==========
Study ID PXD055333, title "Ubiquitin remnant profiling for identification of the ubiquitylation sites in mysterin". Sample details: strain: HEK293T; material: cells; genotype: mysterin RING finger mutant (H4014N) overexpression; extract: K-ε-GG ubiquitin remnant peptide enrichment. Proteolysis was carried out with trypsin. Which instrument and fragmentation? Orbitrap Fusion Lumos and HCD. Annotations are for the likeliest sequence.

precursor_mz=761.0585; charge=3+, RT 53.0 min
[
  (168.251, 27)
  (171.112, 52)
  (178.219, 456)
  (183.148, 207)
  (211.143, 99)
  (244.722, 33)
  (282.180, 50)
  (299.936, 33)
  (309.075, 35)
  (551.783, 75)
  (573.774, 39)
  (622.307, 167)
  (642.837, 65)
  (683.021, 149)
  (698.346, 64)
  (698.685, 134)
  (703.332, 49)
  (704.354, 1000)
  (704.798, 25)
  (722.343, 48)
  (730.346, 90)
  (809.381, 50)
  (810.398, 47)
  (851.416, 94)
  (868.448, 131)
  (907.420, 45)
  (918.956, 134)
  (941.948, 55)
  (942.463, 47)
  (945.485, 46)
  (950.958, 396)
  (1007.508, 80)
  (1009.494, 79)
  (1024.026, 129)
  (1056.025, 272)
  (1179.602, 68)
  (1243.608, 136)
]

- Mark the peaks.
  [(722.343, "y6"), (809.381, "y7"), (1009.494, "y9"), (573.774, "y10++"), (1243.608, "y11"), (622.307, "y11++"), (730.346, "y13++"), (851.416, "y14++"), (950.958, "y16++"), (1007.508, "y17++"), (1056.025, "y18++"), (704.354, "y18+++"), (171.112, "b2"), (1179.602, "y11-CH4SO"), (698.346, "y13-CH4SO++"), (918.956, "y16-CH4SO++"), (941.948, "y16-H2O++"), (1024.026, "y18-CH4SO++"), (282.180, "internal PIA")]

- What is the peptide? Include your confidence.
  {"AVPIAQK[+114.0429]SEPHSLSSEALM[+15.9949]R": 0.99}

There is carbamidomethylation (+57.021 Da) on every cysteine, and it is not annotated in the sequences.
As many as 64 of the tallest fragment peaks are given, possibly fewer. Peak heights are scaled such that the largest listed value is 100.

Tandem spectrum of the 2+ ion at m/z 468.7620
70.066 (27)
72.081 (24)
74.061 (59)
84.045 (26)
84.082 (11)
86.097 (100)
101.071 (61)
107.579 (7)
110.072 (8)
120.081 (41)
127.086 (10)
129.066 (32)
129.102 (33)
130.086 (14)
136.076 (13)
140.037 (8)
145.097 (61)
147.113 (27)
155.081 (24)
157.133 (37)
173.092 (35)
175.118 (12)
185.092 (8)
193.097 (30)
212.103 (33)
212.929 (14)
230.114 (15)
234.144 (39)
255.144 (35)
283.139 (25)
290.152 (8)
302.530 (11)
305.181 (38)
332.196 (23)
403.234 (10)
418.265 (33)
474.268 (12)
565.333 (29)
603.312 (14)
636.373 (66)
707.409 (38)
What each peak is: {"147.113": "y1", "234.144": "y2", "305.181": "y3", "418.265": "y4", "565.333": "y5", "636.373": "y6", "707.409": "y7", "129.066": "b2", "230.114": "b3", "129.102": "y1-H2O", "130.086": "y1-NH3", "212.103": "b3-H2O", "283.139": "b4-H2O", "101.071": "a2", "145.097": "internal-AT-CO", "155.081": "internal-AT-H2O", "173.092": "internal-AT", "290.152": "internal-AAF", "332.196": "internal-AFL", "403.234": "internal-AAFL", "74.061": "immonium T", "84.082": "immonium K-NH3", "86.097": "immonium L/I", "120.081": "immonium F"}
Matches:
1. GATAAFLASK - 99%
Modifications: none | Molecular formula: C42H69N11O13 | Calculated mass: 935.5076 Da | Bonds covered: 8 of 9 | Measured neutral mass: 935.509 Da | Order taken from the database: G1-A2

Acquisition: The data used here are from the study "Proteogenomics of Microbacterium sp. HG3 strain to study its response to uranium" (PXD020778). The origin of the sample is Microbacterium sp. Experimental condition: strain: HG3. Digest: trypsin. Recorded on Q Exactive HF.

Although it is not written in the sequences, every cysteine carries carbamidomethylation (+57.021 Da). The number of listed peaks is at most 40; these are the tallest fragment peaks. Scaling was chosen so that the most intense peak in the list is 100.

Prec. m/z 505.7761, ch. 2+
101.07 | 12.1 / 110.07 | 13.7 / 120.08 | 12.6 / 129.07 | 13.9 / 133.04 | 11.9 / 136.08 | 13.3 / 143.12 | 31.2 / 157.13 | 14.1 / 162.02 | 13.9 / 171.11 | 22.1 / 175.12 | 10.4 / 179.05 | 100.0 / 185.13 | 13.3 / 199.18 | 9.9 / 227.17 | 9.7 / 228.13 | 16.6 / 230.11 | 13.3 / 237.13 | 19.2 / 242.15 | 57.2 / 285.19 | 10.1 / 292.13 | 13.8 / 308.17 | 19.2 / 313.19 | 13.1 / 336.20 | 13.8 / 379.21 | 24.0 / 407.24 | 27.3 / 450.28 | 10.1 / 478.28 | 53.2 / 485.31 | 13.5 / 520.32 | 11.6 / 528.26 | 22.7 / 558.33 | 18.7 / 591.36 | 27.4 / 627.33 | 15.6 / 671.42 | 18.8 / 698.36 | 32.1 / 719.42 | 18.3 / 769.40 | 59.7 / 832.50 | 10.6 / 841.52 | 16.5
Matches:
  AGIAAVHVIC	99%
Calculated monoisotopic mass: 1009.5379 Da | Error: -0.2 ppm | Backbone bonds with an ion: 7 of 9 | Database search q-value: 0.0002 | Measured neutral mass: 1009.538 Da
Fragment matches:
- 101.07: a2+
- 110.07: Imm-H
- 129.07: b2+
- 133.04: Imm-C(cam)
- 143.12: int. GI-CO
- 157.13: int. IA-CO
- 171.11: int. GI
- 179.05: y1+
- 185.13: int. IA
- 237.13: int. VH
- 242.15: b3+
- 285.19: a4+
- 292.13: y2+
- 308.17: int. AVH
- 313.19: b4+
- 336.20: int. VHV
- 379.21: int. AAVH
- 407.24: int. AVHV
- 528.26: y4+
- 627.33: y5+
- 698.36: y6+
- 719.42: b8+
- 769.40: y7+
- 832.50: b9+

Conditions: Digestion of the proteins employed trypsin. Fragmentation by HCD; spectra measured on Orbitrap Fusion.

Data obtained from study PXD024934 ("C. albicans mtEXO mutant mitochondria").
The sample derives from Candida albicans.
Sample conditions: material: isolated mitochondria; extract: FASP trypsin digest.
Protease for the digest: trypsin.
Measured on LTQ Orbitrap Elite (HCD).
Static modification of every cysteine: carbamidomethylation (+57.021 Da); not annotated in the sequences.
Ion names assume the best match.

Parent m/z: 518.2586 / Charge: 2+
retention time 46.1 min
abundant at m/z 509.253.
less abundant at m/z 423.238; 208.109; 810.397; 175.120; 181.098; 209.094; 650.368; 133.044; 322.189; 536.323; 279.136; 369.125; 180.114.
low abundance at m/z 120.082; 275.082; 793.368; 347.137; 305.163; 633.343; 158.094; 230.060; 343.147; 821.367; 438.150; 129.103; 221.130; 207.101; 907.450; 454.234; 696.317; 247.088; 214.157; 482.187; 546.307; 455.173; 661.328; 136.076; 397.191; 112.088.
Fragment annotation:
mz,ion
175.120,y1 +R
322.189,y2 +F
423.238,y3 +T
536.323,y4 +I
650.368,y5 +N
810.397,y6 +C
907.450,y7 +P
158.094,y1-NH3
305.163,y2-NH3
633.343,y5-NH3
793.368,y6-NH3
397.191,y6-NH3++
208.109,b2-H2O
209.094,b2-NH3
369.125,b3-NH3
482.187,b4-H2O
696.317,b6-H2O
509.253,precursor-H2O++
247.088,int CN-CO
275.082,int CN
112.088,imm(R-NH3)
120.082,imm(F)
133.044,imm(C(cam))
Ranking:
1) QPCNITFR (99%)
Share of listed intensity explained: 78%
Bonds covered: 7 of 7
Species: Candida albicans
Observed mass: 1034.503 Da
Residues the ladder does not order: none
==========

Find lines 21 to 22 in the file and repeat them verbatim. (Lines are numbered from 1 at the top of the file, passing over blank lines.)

  (704.354, 1000)
  (704.798, 25)